A statistical regression was performed and the results are shown in Equations (6a) and (6b):
a=0.4372×wt % cobalt+10.48  (6a)
b=0.0113−0.0032×wt % cobalt  (6b)
A parity plot to test the accuracy of equations (6a) and (6b) showed that the equations are very accurate, with correlation factors (r2) of 0.987 and 0.998 respectively.

By combining Equations (4a to 4d) with Equations (6a) and (6b), it is possible to arrive to a general equation that defines the average pore diameter that the support must have, before cobalt loading and reduction, in order to have an effective pore size diameter of 14 nm. This general equation is shown as Equation (7).
Support APD=(0.4372×wt % Co+10.48)×(Area−32)(0.0113−0.0032×wt % Co)  (7)
Where the average pore diameter or APD is expressed in nm and the surface area in m2/g.

A comparison between the prediction of Equation (7) versus the calculation procedure shown in Example 2 for the calculation of the effective average pore diameter was performed for the range of 15 to 40 wt % of cobalt and areas from 40 to 200 m2/g. The accuracy of Equation (7) was +/−2%.

The requirement for the effective average pore diameter for an optimum Fischer-Tropsch catalyst, as previously discussed, is that it must be at least 14 nm. This condition is now reflected in Equation (8).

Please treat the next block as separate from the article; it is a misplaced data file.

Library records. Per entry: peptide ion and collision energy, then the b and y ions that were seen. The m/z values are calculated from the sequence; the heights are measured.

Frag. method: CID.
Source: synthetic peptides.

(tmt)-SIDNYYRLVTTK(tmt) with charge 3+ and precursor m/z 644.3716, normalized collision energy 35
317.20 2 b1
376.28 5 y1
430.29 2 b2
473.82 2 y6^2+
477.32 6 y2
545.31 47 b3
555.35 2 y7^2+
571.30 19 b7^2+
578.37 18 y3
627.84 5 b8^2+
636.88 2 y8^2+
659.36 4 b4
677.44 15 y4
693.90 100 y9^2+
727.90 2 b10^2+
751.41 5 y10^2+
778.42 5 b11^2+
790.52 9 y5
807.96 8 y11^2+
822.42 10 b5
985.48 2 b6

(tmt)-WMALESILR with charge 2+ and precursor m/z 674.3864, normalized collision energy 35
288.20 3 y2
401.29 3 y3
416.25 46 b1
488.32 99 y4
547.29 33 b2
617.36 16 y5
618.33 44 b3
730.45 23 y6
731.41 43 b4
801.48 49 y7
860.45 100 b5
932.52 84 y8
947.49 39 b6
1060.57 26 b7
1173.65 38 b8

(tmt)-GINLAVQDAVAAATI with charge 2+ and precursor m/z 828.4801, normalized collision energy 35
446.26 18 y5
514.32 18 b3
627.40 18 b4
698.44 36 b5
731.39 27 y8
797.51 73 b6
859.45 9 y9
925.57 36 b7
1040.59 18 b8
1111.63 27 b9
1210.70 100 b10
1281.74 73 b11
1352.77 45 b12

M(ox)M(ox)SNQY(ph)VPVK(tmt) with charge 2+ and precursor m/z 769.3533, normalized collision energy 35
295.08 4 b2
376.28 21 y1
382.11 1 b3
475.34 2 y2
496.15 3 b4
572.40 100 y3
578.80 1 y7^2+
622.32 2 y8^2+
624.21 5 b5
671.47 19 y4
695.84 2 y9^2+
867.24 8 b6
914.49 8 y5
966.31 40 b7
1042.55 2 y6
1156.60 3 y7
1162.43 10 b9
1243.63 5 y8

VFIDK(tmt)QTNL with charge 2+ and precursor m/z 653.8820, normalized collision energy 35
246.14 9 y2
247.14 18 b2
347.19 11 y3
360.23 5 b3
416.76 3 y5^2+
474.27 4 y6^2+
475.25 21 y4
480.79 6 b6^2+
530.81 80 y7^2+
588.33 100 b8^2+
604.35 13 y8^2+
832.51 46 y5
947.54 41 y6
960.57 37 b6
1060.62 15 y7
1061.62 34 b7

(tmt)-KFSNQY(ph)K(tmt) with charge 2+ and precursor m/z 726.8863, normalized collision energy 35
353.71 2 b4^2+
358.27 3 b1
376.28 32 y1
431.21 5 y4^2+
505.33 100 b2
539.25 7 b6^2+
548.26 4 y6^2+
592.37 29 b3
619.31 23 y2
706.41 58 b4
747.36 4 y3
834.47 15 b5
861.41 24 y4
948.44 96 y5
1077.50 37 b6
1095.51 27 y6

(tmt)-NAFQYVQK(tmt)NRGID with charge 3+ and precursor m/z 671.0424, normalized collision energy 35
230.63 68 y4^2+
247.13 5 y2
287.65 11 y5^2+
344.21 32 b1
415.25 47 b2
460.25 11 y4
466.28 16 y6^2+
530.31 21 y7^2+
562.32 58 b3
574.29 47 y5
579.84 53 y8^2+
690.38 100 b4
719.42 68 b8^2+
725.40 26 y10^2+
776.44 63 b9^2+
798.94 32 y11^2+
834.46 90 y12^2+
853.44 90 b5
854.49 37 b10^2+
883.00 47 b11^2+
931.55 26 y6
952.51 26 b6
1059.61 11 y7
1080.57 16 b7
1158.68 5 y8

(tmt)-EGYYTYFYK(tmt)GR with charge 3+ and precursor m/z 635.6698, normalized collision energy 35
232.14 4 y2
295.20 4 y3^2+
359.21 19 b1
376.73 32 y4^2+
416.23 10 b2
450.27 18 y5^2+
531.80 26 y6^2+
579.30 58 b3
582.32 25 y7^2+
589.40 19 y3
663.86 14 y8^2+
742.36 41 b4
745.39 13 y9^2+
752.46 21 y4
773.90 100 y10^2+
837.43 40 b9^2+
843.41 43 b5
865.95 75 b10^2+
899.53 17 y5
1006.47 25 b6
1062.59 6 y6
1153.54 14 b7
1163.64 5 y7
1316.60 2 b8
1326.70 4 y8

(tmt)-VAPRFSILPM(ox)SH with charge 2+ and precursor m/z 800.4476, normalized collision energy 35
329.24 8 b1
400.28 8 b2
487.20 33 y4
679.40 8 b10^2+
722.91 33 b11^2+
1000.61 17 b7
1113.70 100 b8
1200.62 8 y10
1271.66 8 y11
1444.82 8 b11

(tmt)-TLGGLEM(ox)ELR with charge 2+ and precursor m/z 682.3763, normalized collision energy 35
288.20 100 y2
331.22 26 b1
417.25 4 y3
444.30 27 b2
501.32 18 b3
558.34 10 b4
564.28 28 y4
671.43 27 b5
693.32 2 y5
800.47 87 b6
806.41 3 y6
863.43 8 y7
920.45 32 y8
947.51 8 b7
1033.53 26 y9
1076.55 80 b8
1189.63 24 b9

Support APD=or >(0.4372×wt % Co+10.48)×(Area−32)(0.0113−0.0032×wt % Co)  (8)
From the above discussions, the optimum characteristics for the metal oxide support, for example alumina, for a Fischer-Tropsch cobalt catalyst must be such that the conditions in Equation (8) must be met within a pore volume range of between 0.35 to 0.6 cc/g.

When taking into account that the support pore volume must be between 0.35 cc/g to 0.6 cc/g, then it is possible to delineate a region where all the requirements of pore volume (for mechanical strength and manufacturing considerations) and minimum effective pore diameter are met, that is, an optimal region. An example of this optimal region, for a cobalt loading of 30 wt %, is shown in FIG. 6C as a shaded area.

The lower limit of the shaded area is defined by Equation (4c) (although Equation (7) would produce the same curve).

The limit on the right side of the shaded area is defined by a curve for a pore volume of 0.6 cc/g. The curve has been constructed by replacing the “Pore Volume” in Equation (3) by 0.6. Any average support pore diameter before impregnation and reduction above this curve will have a pore volume greater than 0.6 cc/g and is outside the acceptable characteristics of an optimum support.

The limit on the left side of the shaded area is defined by a curve for a pore volume of 0.35 cc/g. The curve has been constructed by replacing the “Pore Volume” in Equation (3) by 0.35. Any average support pore diameter before impregnation and reduction below this curve will have a pore volume lower than 0.35 cc/g and is outside the acceptable characteristics of an optimum support.

The upper limit of 40 nm in FIG. 6C is defined by the effect of the average pore size on the cobalt crystallite size and, therefore, on the dispersion of the cobalt metal and its effect on the catalyst activity.